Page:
Is Infant Cereal the Best Choice for Your Baby's First Food?

Baby being fed infant cereal with a spoon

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The philosophies of starting first foods for your baby can really vary. And when it comes to infant cereal, and whether it is the ideal first food choice, opinions are about as varied as the brands of baby food available. It can be confusing to know where, when, and how to begin solids in general. Starting solids doesn't have to be difficult, though. Whether you start with cereal or another food, there are lots of resources to help simplify first food basics and ensure safety, and your baby will soon be exploring the world of solid foods.

Infant Cereal Is the Traditional Choice for First Food

Infant cereal has been the traditional choice of first food, but only in the U.S. and only for about two generations. However, the American Academy of Pediatrics (AAP) acknowledges that for typically healthy babies, there is no evidence stating that starting with infant cereal yields greater health benefits over starting other common first foods.

The AAP recommends that infants begin solids around six months of age, though the primary source of nutrition at that age should still be from breast milk or infant formula.

Support for Starting With Single Grain Cereals

Why is infant cereal such a popular choice? Those who advocate beginning with infant cereal do so because:

  • Taste: Infant cereal is bland in flavor and picks up the taste of the formula or breast milk that it is mixed with. Therefore, some feel it will be more palatable to the baby.
  • Iron needs: Around six months of age, babies typically tend to use up all their iron stores and need iron in the diet. Since most cereals are iron-fortified, this is one way to address that nutritional need.
  • Allergies: It is believed that single-grain cereal, particularly rice cereal, has a lower risk for allergic reaction than other solid foods and mixed grain cereals.

However, there is a risk of arsenic exposure if babies eat too much rice cereal, so parents should diversify the type of cereal babies eat to limit this exposure (add oatmeal, barley cereal, etc.).

Never Put Cereal in a Bottle

You may have heard the suggestion to feed your baby a bottle of formula or breast milk mixed with infant cereal. For healthy babies, this is an unwise and unsafe choice. For babies with no health problems, the risks far outweigh any potential benefits. It's best if your baby begins solids by eating off a spoon and not drinking them out of a bottle.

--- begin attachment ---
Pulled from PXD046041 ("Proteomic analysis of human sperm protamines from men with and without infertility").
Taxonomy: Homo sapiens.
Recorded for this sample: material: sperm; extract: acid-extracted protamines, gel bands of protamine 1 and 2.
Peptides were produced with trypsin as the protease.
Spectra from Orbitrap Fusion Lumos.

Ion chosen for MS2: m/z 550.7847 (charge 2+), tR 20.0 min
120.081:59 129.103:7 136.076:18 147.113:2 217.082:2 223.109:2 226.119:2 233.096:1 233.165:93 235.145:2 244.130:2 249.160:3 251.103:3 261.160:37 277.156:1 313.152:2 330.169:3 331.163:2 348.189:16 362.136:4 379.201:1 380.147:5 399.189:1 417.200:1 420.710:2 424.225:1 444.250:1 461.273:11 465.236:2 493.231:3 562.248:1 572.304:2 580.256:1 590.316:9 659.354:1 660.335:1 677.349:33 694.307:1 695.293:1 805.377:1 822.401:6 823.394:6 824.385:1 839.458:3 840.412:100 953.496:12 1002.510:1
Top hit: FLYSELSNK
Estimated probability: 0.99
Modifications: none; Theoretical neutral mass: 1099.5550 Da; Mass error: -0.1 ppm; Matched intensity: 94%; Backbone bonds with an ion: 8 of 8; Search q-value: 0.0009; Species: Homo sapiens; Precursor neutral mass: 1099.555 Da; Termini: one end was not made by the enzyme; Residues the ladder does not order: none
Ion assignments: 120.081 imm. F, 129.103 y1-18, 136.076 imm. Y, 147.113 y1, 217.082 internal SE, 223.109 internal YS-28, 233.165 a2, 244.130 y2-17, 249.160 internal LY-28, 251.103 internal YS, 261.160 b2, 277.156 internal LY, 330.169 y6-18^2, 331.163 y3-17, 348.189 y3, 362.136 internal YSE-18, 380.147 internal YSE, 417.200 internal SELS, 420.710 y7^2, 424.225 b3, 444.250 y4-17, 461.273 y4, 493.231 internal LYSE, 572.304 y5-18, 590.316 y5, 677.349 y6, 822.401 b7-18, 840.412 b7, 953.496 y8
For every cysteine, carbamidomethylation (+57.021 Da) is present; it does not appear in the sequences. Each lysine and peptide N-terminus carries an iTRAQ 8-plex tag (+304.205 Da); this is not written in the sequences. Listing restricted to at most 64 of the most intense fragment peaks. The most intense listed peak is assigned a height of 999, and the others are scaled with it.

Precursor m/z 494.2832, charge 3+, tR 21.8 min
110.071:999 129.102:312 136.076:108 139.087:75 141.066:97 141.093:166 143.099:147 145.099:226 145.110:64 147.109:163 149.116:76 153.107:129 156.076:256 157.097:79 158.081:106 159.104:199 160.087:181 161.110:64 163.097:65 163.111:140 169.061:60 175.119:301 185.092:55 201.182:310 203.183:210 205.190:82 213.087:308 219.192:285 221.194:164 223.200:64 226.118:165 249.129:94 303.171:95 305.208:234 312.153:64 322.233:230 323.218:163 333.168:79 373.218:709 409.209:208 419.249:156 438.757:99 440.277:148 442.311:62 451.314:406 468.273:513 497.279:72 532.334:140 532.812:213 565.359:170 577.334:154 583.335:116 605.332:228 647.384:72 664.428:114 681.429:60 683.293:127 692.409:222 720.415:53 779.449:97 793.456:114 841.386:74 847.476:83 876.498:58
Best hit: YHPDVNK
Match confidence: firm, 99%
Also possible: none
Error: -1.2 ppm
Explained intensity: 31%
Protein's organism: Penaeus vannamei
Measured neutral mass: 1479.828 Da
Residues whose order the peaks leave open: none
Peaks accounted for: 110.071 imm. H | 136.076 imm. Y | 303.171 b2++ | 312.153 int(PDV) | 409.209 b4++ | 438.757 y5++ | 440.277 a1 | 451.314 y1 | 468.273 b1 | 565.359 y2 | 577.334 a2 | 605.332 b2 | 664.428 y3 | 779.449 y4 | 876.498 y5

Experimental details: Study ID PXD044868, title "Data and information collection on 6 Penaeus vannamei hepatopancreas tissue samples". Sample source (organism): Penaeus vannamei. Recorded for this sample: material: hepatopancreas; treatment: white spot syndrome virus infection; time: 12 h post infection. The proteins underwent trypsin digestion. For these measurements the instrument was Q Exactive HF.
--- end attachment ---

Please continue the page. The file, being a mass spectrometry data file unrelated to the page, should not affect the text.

Support for Starting With Other Foods Instead

There are several reasons you might decide to begin your baby on foods other than infant cereal, including:

  • Variety of flavor: Babies have already been introduced to many flavors in utero and via breast milk, so they need not be limited to bland foods like infant cereal.
  • Iron needs: Red meat, liver, lentils, and beans all offer iron along with other nutrients. For instance, red meat offers zinc and iron. Lentils offer fiber and iron. Babies can eat these foods as long as they are prepared in a developmentally appropriate way.
  • Family meals: Whether you’re using the baby-led weaning technique or pureed baby foods, opting for a variety of foods other than cereals can allow your baby to experience similar flavors to the rest of the family. For example, while caregivers eat carrots, lamb, and potatoes, baby could have the pureed versions of these foods. Baby-led feeding means less need to prepare separate meals and almost no need to buy specialty baby foods.

A Word From Verywell

A conversation with your pediatrician may help you to decide the best starting point for your baby. Your baby's unique health history is key to choosing which foods they should start on and when you should begin. No matter what first food you choose, eat alongside your baby. This way, they see you eating and learn how to eat. But they also learn and benefit from the social cues and interactions that happen at shared mealtimes.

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Article Sources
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  1. American Academy of Pediatrics. Starting Solid Foods. January 16, 2018.

  2. Carignan C, Punshon T, Karagas M, Cottingham K. Potential Exposure to Arsenic from Infant Rice Cereal. Ann Glob Health. 2016;82(1):221-4. doi:10.1016%2Fj.aogh.2016.01.020

  3. Fewtrell M, Bronsky J, Campoy C, Domellöf M, Embleton N, Mis N, Hojsak I, Hulst J, Indrio F, Lapillonne A, Molgaard C. Complementary Feeding: A Position Paper by the European Society for Paediatric Gastroenterology, Hepatology, and Nutrition (ESPGHAN) Committee on NutritionJ Pediatr Gastroenterol Nutr. 2017;64(1):119-132. doi:10.1097/mpg.0000000000001454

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